Sinus infection is an inflammation of the air cavities in the passages of the nose.
This infection can cause by allergies and chemical or particulate irritation of the sinuses. However, most people do not spread sinus infections to other people.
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Sinus infection symptoms
Sinusitis signs and symptoms include:
- Facial tenderness
- Pressure and pain in the sinuses, ears, and teeth,
- Cloudy, discoloured nasal drainage
- The feeling of nasal stuffiness
- Sore throat
- Occasionally facial swelling
Symptoms of a bacterial sinus infection include:
- Facial pain,
- Pus-like nasal discharge
Sinus infection is generally diagnosed by physical examination based on the patient’s history.
Causes of sinus infections
Sinus infections may be caused by anything that interferes with airflow into the sinuses. The sinus openings (ostea) may be blocked by swelling of the tissue lining and nasal passage tissue, for example, with
- Common colds
- Tissue irritants such as nasal sprays, cocaine, and cigarette smoke
Dehydration, disease, dry medications, and lack of sufficient humidity can cause a sinus infection. The mucous drainage from the sinuses can also be impaired by the thickening of the mucous secretions, by a decrease in hydration.
Can a sinus infection cause body aches?
Unfortunately, many doctors haven’t accepted sinus problems as a cause of body aches. Still, some clinical records showed that 50% of people diagnosed with fibromyalgia (a condition that causes pain all over the body) have chronic sinus problems.
To learn more, you can read: Can A Sinus Infection Make You Dizzy?
Can a sinus infection cause shortness of breath?
Some people have shortness of breathing when they get a cold. Others have trouble breathing because of occasional periods of acute sinus infection.
This infection can make it difficult to breathe through your nose for a week or more until the inflammation subsides and the blocked sinuses begin to drain.
Read this post: Breathing Exercise During Covid-19
Can a sinus infection cause high blood pressure?
It is a reality that sinus problems that are medically known as sinusitis can cause significant high blood pressure amongst many patients. First, it is necessary to understand sinusitis to work out the relationship between sinusitis and high blood pressure.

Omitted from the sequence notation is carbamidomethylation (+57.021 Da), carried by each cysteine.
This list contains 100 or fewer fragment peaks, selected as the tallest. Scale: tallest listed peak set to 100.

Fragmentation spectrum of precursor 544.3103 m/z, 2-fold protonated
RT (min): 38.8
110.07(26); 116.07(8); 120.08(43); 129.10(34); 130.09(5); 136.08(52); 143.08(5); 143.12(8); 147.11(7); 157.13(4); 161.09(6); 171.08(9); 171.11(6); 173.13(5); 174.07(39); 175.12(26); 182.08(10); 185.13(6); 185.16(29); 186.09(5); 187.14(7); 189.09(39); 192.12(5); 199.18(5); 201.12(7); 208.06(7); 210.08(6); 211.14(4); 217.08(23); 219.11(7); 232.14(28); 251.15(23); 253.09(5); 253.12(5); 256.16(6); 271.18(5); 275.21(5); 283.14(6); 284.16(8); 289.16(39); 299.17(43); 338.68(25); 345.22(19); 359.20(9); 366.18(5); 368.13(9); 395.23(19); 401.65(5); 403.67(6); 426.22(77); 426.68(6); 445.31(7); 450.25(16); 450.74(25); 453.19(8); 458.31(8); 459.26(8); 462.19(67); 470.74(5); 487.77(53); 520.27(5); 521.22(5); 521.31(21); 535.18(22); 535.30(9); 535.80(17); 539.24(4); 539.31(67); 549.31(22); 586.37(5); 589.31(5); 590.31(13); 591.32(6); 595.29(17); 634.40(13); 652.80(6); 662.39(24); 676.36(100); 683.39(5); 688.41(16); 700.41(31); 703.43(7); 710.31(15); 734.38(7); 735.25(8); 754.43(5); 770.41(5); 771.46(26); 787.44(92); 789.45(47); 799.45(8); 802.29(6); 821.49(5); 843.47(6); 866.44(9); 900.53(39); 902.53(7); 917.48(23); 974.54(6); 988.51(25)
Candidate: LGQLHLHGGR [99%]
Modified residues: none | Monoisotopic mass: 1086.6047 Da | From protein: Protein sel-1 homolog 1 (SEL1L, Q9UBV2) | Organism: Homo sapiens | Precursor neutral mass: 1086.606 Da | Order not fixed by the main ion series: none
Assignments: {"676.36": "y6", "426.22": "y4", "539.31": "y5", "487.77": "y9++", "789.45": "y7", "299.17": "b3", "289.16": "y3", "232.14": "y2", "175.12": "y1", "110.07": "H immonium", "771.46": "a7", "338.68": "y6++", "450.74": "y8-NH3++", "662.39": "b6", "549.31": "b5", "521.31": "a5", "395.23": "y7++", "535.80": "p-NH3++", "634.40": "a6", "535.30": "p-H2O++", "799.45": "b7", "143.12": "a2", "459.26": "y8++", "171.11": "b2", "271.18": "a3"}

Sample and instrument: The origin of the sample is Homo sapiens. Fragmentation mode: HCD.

Sinuses can become a gateway for many health conditions. It can leave any patient exposed to many health issues, not just high blood pressure.
I recommend you to read following posts that will help you: High Blood Pressure After Covid-19
When to see a doctor?
Schedule an appointment with your doctor if:
- You have had sinusitis several times, and the condition doesn’t recover from the medications.
- You have Sinus infection symptoms that last more than 10 days.
- Your symptoms don’t get better after you see your doctor.
See your doctor immediately if you have the following signs or symptoms, which can lead to a serious infection:
- Swelling or redness around your eyes
- Severe headache
- Forehead swelling
- Double vision or other vision changes
- Stiff neck
Must read: How To Cure Sinus permanently?
You’re at increased risk of getting chronic sinus infection if you have:
- A deviated nasal septum
- Nasal polyps
- Dental infection
- Fungal infection
- HIV/AIDS or cystic fibrosis
- High fever or another allergic condition
- Regular exposure to pollutants
You must read this article: Is Hiv And Aids The Same Thing?
Serious complications of chronic sinus infections are rare but may include:
- Vision problems: If your sinus infection develops to your eye, it can cause possibly reduced vision or blindness that can be permanent.
- Infections: people with a chronic sinus infection can develop inflammation surrounding the brain and spinal cord (meningitis) and cause an infection in the bones or skin.
Here are a few articles to check out:
Take the following steps to reduce your risk of getting chronic sinus infection:
Avoid upper respiratory infections: Avoid contact with a person who has colds or is sick with other infections. Wash your hands properly, especially before meals.
Manage your allergies. Work with your doctor’s recommendations to keep symptoms under control. Avoid exposure to things you’re allergic to.
Avoid cigarette smoke and polluted air. Tobacco smoke and air pollution can irritate or inflame your lungs and post-nasal passages.
Use a humidifier: Humidifier therapy adds moisture to the air to prevent dryness that can irritate your sinuses. Humidifiers may be effective in treating dryness of the nose, throat, and lips, and skin. Make sure you keep the humidifier clean and free with regular cleaning.
An acute sinus infection usually goes away within one to two weeks with proper care and medication. However, chronic sinusitis is more severe and may require seeing a specialist.
Chronic sinusitis can last for up to 3 months. However, good hygiene, keeping your sinuses moist and clear, and treating symptoms can help shorten the course of the infection.
Many treatments and procedures exist for both acute and chronic cases. Even if you experience multiple acute or chronic infections, seeing a specialist can greatly improve your chances of getting over these infections.
Related post: Tooth Abscess In Sinus Cavity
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